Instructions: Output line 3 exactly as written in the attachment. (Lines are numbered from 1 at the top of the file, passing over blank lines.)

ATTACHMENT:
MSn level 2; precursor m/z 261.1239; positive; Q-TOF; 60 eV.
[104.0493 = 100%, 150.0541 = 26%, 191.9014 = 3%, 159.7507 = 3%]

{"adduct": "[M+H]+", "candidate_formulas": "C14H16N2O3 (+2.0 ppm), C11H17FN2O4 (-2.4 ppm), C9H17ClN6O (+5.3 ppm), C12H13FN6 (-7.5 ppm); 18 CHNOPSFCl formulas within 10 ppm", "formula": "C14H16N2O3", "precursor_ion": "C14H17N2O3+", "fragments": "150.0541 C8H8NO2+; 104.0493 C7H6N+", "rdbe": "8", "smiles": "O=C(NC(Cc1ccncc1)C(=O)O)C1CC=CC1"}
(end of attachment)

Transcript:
{"adduct": "[M+H]+", "candidate_formulas": "C14H16N2O3 (+2.0 ppm), C11H17FN2O4 (-2.4 ppm), C9H17ClN6O (+5.3 ppm), C12H13FN6 (-7.5 ppm); 18 CHNOPSFCl formulas within 10 ppm", "formula": "C14H16N2O3", "precursor_ion": "C14H17N2O3+", "fragments": "150.0541 C8H8NO2+; 104.0493 C7H6N+", "rdbe": "8", "smiles": "O=C(NC(Cc1ccncc1)C(=O)O)C1CC=CC1"}